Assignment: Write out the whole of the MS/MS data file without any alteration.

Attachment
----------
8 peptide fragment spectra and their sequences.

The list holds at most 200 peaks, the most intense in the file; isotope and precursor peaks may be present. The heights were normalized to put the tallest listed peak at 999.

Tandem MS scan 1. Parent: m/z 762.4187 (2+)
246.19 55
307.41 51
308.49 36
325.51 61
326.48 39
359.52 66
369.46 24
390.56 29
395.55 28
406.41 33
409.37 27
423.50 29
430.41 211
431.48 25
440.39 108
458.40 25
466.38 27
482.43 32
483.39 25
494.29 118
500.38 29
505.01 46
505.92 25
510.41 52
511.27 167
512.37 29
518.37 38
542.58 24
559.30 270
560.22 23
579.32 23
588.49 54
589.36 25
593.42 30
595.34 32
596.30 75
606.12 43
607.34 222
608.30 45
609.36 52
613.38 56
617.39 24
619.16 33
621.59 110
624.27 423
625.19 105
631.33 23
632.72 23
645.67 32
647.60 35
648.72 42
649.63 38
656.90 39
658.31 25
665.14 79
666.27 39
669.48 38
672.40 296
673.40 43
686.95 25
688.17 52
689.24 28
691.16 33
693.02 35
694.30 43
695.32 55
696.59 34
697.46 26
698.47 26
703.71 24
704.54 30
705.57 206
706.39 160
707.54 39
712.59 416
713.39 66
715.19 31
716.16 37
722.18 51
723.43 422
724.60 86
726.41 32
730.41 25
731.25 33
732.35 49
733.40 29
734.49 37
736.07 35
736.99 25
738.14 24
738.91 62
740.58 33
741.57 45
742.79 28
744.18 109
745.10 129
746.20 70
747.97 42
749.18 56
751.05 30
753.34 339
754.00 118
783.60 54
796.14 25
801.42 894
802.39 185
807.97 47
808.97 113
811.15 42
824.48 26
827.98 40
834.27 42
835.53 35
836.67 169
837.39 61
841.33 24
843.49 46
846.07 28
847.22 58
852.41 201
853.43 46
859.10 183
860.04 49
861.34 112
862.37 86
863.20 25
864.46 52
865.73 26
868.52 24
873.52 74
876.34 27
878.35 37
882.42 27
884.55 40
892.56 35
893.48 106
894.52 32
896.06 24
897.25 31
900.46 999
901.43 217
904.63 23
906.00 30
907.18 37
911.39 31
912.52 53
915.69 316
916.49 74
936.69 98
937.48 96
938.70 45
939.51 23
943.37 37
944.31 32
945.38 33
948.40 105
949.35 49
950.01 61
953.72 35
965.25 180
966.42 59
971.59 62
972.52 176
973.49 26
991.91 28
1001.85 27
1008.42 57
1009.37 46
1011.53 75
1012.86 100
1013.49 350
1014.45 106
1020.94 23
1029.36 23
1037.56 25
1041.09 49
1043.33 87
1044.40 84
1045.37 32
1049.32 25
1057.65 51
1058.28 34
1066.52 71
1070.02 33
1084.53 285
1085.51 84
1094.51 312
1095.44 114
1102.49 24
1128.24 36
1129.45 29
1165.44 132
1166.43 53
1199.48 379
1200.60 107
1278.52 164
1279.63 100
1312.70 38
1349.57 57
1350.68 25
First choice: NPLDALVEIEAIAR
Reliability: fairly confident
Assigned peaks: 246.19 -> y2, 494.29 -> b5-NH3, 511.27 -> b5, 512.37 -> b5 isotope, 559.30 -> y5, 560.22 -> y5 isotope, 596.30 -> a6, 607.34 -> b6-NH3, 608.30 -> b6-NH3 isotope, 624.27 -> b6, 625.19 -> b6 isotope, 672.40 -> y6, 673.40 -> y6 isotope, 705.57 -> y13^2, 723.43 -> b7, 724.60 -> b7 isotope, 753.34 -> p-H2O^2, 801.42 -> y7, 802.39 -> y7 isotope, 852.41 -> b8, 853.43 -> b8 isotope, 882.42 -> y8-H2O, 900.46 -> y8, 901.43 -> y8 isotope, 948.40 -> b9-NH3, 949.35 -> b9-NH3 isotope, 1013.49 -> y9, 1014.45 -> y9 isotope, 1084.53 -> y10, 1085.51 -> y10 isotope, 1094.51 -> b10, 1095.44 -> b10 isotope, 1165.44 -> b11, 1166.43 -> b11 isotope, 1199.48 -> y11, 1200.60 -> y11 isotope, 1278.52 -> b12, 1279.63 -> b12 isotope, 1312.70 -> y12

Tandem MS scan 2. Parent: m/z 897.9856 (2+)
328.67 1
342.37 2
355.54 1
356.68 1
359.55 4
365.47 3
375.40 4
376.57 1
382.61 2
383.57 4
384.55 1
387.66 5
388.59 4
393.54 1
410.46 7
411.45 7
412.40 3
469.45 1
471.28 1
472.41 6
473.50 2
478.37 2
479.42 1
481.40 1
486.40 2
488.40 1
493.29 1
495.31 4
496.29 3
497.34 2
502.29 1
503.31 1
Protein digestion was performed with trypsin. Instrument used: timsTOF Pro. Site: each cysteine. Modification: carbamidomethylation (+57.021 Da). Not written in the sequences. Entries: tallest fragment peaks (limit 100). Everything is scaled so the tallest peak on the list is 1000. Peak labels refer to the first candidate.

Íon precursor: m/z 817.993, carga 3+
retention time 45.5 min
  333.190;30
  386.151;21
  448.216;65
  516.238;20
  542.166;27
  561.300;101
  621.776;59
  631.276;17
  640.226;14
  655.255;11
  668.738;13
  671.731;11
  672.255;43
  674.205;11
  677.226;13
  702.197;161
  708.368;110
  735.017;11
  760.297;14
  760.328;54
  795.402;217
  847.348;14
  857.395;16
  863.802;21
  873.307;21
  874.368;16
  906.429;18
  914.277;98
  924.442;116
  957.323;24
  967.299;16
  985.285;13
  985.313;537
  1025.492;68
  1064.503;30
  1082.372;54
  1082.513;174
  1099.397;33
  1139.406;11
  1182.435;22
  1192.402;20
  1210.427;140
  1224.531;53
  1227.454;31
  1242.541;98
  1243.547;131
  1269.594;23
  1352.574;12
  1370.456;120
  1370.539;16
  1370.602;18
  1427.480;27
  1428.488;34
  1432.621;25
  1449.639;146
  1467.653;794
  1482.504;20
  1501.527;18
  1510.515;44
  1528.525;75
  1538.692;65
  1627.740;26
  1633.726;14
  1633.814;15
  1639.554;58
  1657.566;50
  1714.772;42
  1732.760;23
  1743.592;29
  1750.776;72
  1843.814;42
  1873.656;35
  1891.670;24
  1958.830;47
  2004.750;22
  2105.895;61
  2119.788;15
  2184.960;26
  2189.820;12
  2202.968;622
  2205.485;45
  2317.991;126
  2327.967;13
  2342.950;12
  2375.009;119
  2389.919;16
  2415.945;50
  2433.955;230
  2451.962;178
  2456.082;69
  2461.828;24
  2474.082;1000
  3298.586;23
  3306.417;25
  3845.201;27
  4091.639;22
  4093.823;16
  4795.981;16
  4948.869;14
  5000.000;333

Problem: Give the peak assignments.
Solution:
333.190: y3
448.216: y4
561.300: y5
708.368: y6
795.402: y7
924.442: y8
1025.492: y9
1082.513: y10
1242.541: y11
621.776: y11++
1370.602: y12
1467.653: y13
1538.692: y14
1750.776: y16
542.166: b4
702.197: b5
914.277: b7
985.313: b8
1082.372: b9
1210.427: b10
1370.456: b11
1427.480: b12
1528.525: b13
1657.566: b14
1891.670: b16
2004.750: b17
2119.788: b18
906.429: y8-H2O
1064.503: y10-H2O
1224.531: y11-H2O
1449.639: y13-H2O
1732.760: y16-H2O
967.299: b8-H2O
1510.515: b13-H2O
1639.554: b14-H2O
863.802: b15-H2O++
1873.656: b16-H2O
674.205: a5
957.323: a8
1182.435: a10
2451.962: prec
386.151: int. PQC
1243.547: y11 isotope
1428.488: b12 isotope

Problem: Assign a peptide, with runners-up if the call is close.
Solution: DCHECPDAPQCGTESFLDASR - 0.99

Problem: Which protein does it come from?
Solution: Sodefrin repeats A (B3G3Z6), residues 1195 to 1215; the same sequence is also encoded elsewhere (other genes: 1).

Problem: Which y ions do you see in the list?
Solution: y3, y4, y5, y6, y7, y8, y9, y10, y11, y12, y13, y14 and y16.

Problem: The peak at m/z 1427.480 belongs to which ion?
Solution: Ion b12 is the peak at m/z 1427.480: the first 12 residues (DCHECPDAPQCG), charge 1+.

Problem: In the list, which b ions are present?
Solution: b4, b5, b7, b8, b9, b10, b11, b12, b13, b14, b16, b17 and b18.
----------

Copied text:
8 peptide fragment spectra and their sequences.

The list holds at most 200 peaks, the most intense in the file; isotope and precursor peaks may be present. The heights were normalized to put the tallest listed peak at 999.

Tandem MS scan 1. Parent: m/z 762.4187 (2+)
246.19 55
307.41 51
308.49 36
325.51 61
326.48 39
359.52 66
369.46 24
390.56 29
395.55 28
406.41 33
409.37 27
423.50 29
430.41 211
431.48 25
440.39 108
458.40 25
466.38 27
482.43 32
483.39 25
494.29 118
500.38 29
505.01 46
505.92 25
510.41 52
511.27 167
512.37 29
518.37 38
542.58 24
559.30 270
560.22 23
579.32 23
588.49 54
589.36 25
593.42 30
595.34 32
596.30 75
606.12 43
607.34 222
608.30 45
609.36 52
613.38 56
617.39 24
619.16 33
621.59 110
624.27 423
625.19 105
631.33 23
632.72 23
645.67 32
647.60 35
648.72 42
649.63 38
656.90 39
658.31 25
665.14 79
666.27 39
669.48 38
672.40 296
673.40 43
686.95 25
688.17 52
689.24 28
691.16 33
693.02 35
694.30 43
695.32 55
696.59 34
697.46 26
698.47 26
703.71 24
704.54 30
705.57 206
706.39 160
707.54 39
712.59 416
713.39 66
715.19 31
716.16 37
722.18 51
723.43 422
724.60 86
726.41 32
730.41 25
731.25 33
732.35 49
733.40 29
734.49 37
736.07 35
736.99 25
738.14 24
738.91 62
740.58 33
741.57 45
742.79 28
744.18 109
745.10 129
746.20 70
747.97 42
749.18 56
751.05 30
753.34 339
754.00 118
783.60 54
796.14 25
801.42 894
802.39 185
807.97 47
808.97 113
811.15 42
824.48 26
827.98 40
834.27 42
835.53 35
836.67 169
837.39 61
841.33 24
843.49 46
846.07 28
847.22 58
852.41 201
853.43 46
859.10 183
860.04 49
861.34 112
862.37 86
863.20 25
864.46 52
865.73 26
868.52 24
873.52 74
876.34 27
878.35 37
882.42 27
884.55 40
892.56 35
893.48 106
894.52 32
896.06 24
897.25 31
900.46 999
901.43 217
904.63 23
906.00 30
907.18 37
911.39 31
912.52 53
915.69 316
916.49 74
936.69 98
937.48 96
938.70 45
939.51 23
943.37 37
944.31 32
945.38 33
948.40 105
949.35 49
950.01 61
953.72 35
965.25 180
966.42 59
971.59 62
972.52 176
973.49 26
991.91 28
1001.85 27
1008.42 57
1009.37 46
1011.53 75
1012.86 100
1013.49 350
1014.45 106
1020.94 23
1029.36 23
1037.56 25
1041.09 49
1043.33 87
1044.40 84
1045.37 32
1049.32 25
1057.65 51
1058.28 34
1066.52 71
1070.02 33
1084.53 285
1085.51 84
1094.51 312
1095.44 114
1102.49 24
1128.24 36
1129.45 29
1165.44 132
1166.43 53
1199.48 379
1200.60 107
1278.52 164
1279.63 100
1312.70 38
1349.57 57
1350.68 25
First choice: NPLDALVEIEAIAR
Reliability: fairly confident
Assigned peaks: 246.19 -> y2, 494.29 -> b5-NH3, 511.27 -> b5, 512.37 -> b5 isotope, 559.30 -> y5, 560.22 -> y5 isotope, 596.30 -> a6, 607.34 -> b6-NH3, 608.30 -> b6-NH3 isotope, 624.27 -> b6, 625.19 -> b6 isotope, 672.40 -> y6, 673.40 -> y6 isotope, 705.57 -> y13^2, 723.43 -> b7, 724.60 -> b7 isotope, 753.34 -> p-H2O^2, 801.42 -> y7, 802.39 -> y7 isotope, 852.41 -> b8, 853.43 -> b8 isotope, 882.42 -> y8-H2O, 900.46 -> y8, 901.43 -> y8 isotope, 948.40 -> b9-NH3, 949.35 -> b9-NH3 isotope, 1013.49 -> y9, 1014.45 -> y9 isotope, 1084.53 -> y10, 1085.51 -> y10 isotope, 1094.51 -> b10, 1095.44 -> b10 isotope, 1165.44 -> b11, 1166.43 -> b11 isotope, 1199.48 -> y11, 1200.60 -> y11 isotope, 1278.52 -> b12, 1279.63 -> b12 isotope, 1312.70 -> y12

Tandem MS scan 2. Parent: m/z 897.9856 (2+)
328.67 1
342.37 2
355.54 1
356.68 1
359.55 4
365.47 3
375.40 4
376.57 1
382.61 2
383.57 4
384.55 1
387.66 5
388.59 4
393.54 1
410.46 7
411.45 7
412.40 3
469.45 1
471.28 1
472.41 6
473.50 2
478.37 2
479.42 1
481.40 1
486.40 2
488.40 1
493.29 1
495.31 4
496.29 3
497.34 2
502.29 1
503.31 1
Protein digestion was performed with trypsin. Instrument used: timsTOF Pro. Site: each cysteine. Modification: carbamidomethylation (+57.021 Da). Not written in the sequences. Entries: tallest fragment peaks (limit 100). Everything is scaled so the tallest peak on the list is 1000. Peak labels refer to the first candidate.

Íon precursor: m/z 817.993, carga 3+
retention time 45.5 min
  333.190;30
  386.151;21
  448.216;65
  516.238;20
  542.166;27
  561.300;101
  621.776;59
  631.276;17
  640.226;14
  655.255;11
  668.738;13
  671.731;11
  672.255;43
  674.205;11
  677.226;13
  702.197;161
  708.368;110
  735.017;11
  760.297;14
  760.328;54
  795.402;217
  847.348;14
  857.395;16
  863.802;21
  873.307;21
  874.368;16
  906.429;18
  914.277;98
  924.442;116
  957.323;24
  967.299;16
  985.285;13
  985.313;537
  1025.492;68
  1064.503;30
  1082.372;54
  1082.513;174
  1099.397;33
  1139.406;11
  1182.435;22
  1192.402;20
  1210.427;140
  1224.531;53
  1227.454;31
  1242.541;98
  1243.547;131
  1269.594;23
  1352.574;12
  1370.456;120
  1370.539;16
  1370.602;18
  1427.480;27
  1428.488;34
  1432.621;25
  1449.639;146
  1467.653;794
  1482.504;20
  1501.527;18
  1510.515;44
  1528.525;75
  1538.692;65
  1627.740;26
  1633.726;14
  1633.814;15
  1639.554;58
  1657.566;50
  1714.772;42
  1732.760;23
  1743.592;29
  1750.776;72
  1843.814;42
  1873.656;35
  1891.670;24
  1958.830;47
  2004.750;22
  2105.895;61
  2119.788;15
  2184.960;26
  2189.820;12
  2202.968;622
  2205.485;45
  2317.991;126
  2327.967;13
  2342.950;12
  2375.009;119
  2389.919;16
  2415.945;50
  2433.955;230
  2451.962;178
  2456.082;69
  2461.828;24
  2474.082;1000
  3298.586;23
  3306.417;25
  3845.201;27
  4091.639;22
  4093.823;16
  4795.981;16
  4948.869;14
  5000.000;333

Problem: Give the peak assignments.
Solution:
333.190: y3
448.216: y4
561.300: y5
708.368: y6
795.402: y7
924.442: y8
1025.492: y9
1082.513: y10
1242.541: y11
621.776: y11++
1370.602: y12
1467.653: y13
1538.692: y14
1750.776: y16
542.166: b4
702.197: b5
914.277: b7
985.313: b8
1082.372: b9
1210.427: b10
1370.456: b11
1427.480: b12
1528.525: b13
1657.566: b14
1891.670: b16
2004.750: b17
2119.788: b18
906.429: y8-H2O
1064.503: y10-H2O
1224.531: y11-H2O
1449.639: y13-H2O
1732.760: y16-H2O
967.299: b8-H2O
1510.515: b13-H2O
1639.554: b14-H2O
863.802: b15-H2O++
1873.656: b16-H2O
674.205: a5
957.323: a8
1182.435: a10
2451.962: prec
386.151: int. PQC
1243.547: y11 isotope
1428.488: b12 isotope

Problem: Assign a peptide, with runners-up if the call is close.
Solution: DCHECPDAPQCGTESFLDASR - 0.99

Problem: Which protein does it come from?
Solution: Sodefrin repeats A (B3G3Z6), residues 1195 to 1215; the same sequence is also encoded elsewhere (other genes: 1).

Problem: Which y ions do you see in the list?
Solution: y3, y4, y5, y6, y7, y8, y9, y10, y11, y12, y13, y14 and y16.

Problem: The peak at m/z 1427.480 belongs to which ion?
Solution: Ion b12 is the peak at m/z 1427.480: the first 12 residues (DCHECPDAPQCG), charge 1+.

Problem: In the list, which b ions are present?
Solution: b4, b5, b7, b8, b9, b10, b11, b12, b13, b14, b16, b17 and b18.